Upon return, Survivors’ Network provides returnees with free shelter, food, and sustainable livelihood skills training. This effectively staves off the temptation of returning to captivity and reduces their susceptibility to being trafficked again. While in the safe-house, the returnee women volunteer as community sensitization agents with the Survivors’ Network team. At the end of their stay in the safe house, which typically ranges from 1 month to 24 months, Survivors’ Network stands as sureties for them to secure small startup loans or provides them with small capital to start their businesses. Some of them also choose to stay on with Survivors’ Network as paid trainers to train others at the center. As a result of her work in communities, Survivors’ Network has received a 12-hectare land in Eastern Cameroon to develop a massive multipurpose vocational skills center and safehouse to further scale their work. The center will also serve as the training hub for their community sensitization agents, and a call center for their rescue hotline.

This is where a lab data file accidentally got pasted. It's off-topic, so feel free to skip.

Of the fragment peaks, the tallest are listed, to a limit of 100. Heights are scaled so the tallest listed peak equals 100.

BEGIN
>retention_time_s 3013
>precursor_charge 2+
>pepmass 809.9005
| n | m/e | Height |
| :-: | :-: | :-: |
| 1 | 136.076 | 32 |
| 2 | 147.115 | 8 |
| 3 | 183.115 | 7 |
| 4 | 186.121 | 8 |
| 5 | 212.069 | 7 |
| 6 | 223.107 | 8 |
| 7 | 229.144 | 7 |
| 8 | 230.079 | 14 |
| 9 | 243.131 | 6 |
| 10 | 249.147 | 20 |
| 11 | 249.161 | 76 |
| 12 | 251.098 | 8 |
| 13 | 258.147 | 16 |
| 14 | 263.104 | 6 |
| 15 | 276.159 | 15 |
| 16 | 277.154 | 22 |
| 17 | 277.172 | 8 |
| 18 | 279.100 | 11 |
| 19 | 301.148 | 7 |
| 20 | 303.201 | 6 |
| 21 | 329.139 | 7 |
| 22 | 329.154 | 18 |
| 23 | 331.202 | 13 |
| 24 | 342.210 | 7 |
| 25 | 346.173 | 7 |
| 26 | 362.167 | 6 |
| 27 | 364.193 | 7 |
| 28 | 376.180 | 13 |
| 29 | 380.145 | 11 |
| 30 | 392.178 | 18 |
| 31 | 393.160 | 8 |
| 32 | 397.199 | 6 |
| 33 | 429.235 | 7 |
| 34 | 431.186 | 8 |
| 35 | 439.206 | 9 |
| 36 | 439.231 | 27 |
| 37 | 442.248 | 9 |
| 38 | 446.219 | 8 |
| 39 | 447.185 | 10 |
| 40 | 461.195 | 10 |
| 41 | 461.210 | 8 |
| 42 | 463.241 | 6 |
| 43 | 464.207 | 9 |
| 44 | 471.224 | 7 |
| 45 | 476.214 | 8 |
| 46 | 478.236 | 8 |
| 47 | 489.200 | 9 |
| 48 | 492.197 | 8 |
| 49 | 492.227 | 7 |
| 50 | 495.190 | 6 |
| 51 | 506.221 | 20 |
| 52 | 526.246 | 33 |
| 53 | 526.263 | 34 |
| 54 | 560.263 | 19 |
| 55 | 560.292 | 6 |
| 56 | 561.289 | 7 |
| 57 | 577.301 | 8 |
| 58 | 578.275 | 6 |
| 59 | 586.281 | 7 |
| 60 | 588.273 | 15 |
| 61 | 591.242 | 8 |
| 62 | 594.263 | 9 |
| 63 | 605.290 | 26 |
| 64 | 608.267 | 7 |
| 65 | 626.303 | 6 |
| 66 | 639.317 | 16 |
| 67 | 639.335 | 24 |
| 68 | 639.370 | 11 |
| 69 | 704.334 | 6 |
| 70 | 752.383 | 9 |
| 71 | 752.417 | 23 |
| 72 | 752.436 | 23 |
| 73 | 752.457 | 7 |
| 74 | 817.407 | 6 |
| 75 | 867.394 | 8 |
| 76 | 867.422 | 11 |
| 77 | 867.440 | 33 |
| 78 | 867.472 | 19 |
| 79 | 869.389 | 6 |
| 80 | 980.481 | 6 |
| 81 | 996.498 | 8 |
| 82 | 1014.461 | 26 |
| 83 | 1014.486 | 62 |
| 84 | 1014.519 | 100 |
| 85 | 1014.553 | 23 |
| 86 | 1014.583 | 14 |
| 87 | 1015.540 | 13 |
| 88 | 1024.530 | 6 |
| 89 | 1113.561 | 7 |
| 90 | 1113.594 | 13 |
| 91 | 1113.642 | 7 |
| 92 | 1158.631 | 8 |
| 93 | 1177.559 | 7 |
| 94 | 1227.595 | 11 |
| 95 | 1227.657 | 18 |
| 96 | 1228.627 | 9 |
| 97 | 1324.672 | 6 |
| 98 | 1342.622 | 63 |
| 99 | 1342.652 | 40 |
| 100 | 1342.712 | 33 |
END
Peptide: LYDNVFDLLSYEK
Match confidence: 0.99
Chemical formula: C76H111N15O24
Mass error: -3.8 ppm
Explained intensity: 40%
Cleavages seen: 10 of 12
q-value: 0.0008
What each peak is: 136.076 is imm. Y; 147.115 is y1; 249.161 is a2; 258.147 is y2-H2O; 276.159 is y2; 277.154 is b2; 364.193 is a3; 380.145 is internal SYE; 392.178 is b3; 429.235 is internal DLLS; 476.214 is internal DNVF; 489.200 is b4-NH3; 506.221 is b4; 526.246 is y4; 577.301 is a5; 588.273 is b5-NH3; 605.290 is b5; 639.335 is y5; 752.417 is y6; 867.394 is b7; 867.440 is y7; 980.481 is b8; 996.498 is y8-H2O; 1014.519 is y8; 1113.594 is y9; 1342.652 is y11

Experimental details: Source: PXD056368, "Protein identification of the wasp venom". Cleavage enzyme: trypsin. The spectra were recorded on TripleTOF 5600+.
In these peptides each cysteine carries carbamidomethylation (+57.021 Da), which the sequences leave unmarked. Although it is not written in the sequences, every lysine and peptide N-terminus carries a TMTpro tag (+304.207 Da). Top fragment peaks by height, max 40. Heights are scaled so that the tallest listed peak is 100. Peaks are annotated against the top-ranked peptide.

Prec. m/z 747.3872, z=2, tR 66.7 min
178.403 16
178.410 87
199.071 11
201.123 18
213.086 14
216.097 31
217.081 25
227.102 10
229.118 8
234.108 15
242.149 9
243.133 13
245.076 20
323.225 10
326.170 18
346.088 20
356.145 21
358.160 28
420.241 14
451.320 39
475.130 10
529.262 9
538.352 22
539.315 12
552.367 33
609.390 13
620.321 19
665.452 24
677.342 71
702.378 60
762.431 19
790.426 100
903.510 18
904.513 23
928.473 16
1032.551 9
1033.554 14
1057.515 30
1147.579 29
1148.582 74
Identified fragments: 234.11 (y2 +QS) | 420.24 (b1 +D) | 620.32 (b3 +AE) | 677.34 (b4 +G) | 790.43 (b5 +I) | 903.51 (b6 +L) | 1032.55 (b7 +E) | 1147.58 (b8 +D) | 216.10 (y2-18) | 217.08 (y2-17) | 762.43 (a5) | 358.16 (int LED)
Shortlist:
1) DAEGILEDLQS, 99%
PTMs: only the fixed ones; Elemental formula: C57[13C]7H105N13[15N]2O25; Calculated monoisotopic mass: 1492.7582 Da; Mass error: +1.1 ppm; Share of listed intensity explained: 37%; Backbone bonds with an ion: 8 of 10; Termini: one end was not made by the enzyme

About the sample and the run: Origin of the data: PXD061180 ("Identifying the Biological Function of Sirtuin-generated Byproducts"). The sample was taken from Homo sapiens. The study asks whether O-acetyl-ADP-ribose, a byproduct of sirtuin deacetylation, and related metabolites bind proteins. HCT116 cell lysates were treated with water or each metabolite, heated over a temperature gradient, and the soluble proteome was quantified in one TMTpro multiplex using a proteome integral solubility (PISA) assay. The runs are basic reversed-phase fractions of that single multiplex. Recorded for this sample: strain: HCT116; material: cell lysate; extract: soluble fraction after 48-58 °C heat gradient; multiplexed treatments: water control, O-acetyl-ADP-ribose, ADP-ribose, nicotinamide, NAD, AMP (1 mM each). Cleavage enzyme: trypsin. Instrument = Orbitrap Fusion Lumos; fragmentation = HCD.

So far, Survivors’ Network has succeeded in bringing national attention to the menace of human trafficking in Cameroon, and as a result of that, enjoys a yearly consultative partnership with the Cameroon Ministry of Women’s Empowerment and the Family to provide updates on emerging trends in rural trafficking and survivors’ re-integration. Through this partnership, Survivors’ Network has reached 9 out of 10 regions, and over 200 communities in Cameroon. Francisca continues to leverage her partnership with Freedom for All, the US State Department - Office to Monitor and Combat Trafficking in Persons (J/TIP), and the US Embassy in Cameroon, to bring attention to the plight of trafficked women in West Africa. With support from her partners, she is spreading her idea to Ghana and Kenya.